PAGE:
Maria Bashir: “He threw my documents back in my face, and shouted: ‘Go and stay at home!’”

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Maria Bashir is the Chief Prosecutor General of Herat province. She was the first woman to be appointed Chief Prosecutor in Afghanistan, and is the only woman serving as Chief Prosecutor in any of Afghanistan’s 34 provinces. During the Taliban’s rule, when women were forbidden from working or going to school, she ran an underground school from her home, wanting women to be prepared to rejoin the workforce if ever the Taliban should fall. In 2011, she was awarded the US Department of State’s International Women of Courage Award and listed in Time magazine’s 100 most influential people in the world.

Photo : Wahida Samadighalam / Matthieu Hackière

Can you tell us about a time when your human rights were violated?

During the time of the Taliban, women were completely banned from working. Until that time, I was a Criminal Investigator in the Attorney-General’s office. Like all other women in Afghanistan, I was laid off my job and forced to stay at home. One day I went along with a group of 400 other educated women; we took our diplomas and protested outside the Governor of Herat’s gate. I was in the front row of the protest. When I saw the Taliban-appointed Governor, I reached out to him and waved the copy of my diploma, demanding the right to return to my job. He threw my documents back in my face, and shouted: “Go and stay at home!”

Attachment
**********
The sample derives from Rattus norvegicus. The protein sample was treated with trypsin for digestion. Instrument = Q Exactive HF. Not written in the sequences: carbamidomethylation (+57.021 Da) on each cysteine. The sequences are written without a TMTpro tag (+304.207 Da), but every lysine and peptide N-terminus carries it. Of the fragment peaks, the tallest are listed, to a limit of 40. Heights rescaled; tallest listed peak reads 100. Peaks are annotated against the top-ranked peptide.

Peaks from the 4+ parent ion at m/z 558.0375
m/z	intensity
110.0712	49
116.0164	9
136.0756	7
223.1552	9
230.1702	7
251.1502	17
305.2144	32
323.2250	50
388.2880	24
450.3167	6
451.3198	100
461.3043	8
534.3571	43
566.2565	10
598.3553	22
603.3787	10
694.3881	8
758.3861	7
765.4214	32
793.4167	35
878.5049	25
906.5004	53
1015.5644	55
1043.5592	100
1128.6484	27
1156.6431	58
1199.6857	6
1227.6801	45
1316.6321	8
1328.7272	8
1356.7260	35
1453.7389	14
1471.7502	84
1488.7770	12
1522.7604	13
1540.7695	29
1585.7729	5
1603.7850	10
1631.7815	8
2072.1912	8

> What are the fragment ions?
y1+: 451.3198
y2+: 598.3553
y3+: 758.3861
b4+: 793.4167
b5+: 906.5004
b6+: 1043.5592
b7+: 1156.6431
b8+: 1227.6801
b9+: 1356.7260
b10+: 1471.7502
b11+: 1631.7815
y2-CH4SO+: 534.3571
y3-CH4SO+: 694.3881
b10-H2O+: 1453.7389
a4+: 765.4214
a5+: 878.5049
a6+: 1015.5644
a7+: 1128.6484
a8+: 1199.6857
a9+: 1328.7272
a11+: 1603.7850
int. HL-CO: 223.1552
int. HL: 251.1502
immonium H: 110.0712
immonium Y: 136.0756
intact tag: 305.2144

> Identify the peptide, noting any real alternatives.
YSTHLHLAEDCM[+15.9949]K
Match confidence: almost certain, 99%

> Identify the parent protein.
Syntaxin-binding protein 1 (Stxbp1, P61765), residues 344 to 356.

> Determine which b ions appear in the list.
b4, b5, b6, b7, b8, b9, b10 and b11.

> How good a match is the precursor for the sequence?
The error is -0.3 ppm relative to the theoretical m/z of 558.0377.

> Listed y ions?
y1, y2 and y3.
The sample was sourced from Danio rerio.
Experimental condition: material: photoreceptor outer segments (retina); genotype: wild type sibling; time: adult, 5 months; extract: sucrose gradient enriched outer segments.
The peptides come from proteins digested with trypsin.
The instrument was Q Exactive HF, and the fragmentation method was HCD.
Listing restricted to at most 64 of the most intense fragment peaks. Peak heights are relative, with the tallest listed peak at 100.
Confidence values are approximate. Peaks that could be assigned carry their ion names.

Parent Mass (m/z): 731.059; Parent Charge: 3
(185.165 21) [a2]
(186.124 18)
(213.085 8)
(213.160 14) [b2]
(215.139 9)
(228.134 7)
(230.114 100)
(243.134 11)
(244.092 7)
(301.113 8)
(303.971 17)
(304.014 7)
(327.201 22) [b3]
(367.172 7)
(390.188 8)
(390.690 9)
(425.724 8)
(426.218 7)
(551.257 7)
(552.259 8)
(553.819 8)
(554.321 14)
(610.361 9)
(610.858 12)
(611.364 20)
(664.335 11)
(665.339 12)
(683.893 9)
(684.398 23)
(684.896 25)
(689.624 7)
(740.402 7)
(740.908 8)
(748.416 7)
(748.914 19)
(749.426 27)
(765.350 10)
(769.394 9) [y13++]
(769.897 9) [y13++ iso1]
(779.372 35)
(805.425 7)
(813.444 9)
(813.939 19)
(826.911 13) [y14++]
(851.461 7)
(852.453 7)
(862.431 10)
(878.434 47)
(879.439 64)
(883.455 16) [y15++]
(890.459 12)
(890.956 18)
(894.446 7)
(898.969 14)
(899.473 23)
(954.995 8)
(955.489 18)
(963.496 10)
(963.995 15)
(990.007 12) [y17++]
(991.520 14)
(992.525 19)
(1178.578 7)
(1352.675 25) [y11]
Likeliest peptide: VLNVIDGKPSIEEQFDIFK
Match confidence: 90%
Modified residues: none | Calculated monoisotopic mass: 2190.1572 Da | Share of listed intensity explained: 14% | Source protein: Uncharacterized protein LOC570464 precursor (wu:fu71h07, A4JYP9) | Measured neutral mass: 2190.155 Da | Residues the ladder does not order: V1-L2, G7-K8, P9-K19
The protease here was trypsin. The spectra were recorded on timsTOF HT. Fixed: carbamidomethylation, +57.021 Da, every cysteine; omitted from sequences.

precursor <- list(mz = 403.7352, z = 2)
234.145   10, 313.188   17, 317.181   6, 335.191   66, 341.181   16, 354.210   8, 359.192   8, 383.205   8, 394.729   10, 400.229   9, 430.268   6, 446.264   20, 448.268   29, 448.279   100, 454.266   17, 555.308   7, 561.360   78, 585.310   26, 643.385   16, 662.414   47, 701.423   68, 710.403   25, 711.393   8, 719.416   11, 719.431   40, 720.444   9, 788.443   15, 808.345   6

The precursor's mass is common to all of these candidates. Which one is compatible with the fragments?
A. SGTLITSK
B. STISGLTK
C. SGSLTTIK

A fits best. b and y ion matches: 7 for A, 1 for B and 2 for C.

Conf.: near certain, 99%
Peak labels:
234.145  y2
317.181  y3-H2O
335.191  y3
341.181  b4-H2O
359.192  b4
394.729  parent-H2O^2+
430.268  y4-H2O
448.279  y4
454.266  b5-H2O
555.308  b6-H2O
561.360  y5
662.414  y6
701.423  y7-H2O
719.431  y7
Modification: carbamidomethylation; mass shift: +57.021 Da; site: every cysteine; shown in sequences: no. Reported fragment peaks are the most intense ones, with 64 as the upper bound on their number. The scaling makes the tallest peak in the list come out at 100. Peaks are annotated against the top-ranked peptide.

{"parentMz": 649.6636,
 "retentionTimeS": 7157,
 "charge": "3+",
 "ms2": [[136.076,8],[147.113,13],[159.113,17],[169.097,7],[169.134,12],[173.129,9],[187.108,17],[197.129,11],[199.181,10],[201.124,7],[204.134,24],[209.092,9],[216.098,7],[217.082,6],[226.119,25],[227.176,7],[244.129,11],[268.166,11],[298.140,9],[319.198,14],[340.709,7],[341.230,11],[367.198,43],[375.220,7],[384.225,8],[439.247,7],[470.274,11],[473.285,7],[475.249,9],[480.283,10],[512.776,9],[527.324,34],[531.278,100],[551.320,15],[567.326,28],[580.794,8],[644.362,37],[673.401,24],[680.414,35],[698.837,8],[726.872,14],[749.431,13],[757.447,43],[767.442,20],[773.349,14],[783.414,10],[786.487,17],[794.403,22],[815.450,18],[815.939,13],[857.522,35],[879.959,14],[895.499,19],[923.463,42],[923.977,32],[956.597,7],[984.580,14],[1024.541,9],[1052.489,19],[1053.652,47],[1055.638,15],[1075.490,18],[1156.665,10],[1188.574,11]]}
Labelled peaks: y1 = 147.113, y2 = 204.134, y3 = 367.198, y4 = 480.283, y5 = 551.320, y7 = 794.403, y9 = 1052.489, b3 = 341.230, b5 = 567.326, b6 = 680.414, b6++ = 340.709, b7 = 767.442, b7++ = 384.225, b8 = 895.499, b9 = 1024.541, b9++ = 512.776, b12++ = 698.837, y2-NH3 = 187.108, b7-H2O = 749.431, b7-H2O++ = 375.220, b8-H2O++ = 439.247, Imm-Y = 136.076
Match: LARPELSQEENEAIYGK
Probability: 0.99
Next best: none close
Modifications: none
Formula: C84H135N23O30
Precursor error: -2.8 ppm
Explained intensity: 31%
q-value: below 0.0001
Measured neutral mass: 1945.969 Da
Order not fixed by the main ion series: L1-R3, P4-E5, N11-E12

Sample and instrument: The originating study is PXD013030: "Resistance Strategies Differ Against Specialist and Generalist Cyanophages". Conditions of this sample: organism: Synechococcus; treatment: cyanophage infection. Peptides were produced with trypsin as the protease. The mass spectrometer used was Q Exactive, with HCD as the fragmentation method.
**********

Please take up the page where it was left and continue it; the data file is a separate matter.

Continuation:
What are three important post-Taliban achievements in Afghanistan?

President Karzai’s enactment of the Law for the Elimination of Violence Against Women in 2009 is our greatest achievement. Furthermore, we have seen enormous change in the living conditions for women, and their ability to participate in political domains. For example, women now hold roles in the Parliament, the Senate, and the provincial councils. We have also made great advancements regarding freedom of speech.

What gives you hope for Afghanistan? What do you see as a positive development?

After 30 years of war, people have come to understand and value their political and civil rights. Especially the youth, they have really taken it upon themselves to understand their rights as citizens and spread this awareness in society. The heightened level of awareness in society about rights and politics does give me some hope.

What is your worst fear?

I fear that the international community will desert Afghanistan before the country is self-sufficient, before our security forces are adequately strengthened. The growth of corruption in the administration also worries me a lot.

What are the biggest challenges facing Afghanistan?

Blind prejudices in Afghanistan have allowed for ugly traditions and customs to get mixed up with, and legitimated as, religion. There’s a general lack of knowledge about the real principles of Islam, and this leads to all kinds of mistaken and damaging interpretations. I also think that, as a people, we are lacking a spirit of patriotism.

Will the present-day Afghanistan allow schools to once again be closed to girls and women excluded from society?

I hope we won’t let this scenario be repeated once again in Afghanistan, but at this point it can’t be ruled out. Right now there are many risk factors: some people are too readily inclined to fight others; neighbouring countries keep interfering in our affairs; and poverty and unemployment continue at worrying levels. If we don’t resolve these fundamental challenges, there is always a risk of returning to the errors of the past.